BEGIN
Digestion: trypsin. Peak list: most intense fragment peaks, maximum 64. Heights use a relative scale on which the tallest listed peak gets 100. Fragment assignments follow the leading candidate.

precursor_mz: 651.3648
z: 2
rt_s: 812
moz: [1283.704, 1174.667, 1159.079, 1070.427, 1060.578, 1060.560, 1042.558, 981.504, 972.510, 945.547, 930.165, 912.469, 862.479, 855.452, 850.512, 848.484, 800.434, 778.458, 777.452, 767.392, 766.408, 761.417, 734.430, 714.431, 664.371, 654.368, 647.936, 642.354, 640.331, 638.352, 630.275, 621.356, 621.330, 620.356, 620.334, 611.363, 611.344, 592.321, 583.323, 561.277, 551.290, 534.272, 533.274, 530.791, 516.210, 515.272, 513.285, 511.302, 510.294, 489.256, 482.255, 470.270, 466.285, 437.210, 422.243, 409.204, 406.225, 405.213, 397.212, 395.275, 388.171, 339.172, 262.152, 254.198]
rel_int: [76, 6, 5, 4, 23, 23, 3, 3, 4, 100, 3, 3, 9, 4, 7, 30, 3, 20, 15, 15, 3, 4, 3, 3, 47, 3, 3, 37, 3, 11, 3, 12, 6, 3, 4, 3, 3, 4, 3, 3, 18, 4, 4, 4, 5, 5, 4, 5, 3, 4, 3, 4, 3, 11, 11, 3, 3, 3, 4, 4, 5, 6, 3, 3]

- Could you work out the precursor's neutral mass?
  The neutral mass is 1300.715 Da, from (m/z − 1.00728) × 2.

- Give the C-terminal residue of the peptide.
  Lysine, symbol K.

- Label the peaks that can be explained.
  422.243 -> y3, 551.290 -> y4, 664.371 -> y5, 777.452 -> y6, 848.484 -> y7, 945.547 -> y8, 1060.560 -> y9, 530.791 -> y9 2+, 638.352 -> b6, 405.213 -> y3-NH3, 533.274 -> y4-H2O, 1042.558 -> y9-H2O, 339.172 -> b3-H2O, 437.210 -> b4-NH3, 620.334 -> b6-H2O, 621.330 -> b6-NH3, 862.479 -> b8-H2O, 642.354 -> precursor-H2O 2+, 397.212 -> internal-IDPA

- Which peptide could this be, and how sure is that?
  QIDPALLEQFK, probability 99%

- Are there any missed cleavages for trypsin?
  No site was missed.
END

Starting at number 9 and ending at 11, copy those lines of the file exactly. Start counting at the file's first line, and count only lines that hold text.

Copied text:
- Give the C-terminal residue of the peptide.
  Lysine, symbol K.

- Label the peaks that can be explained.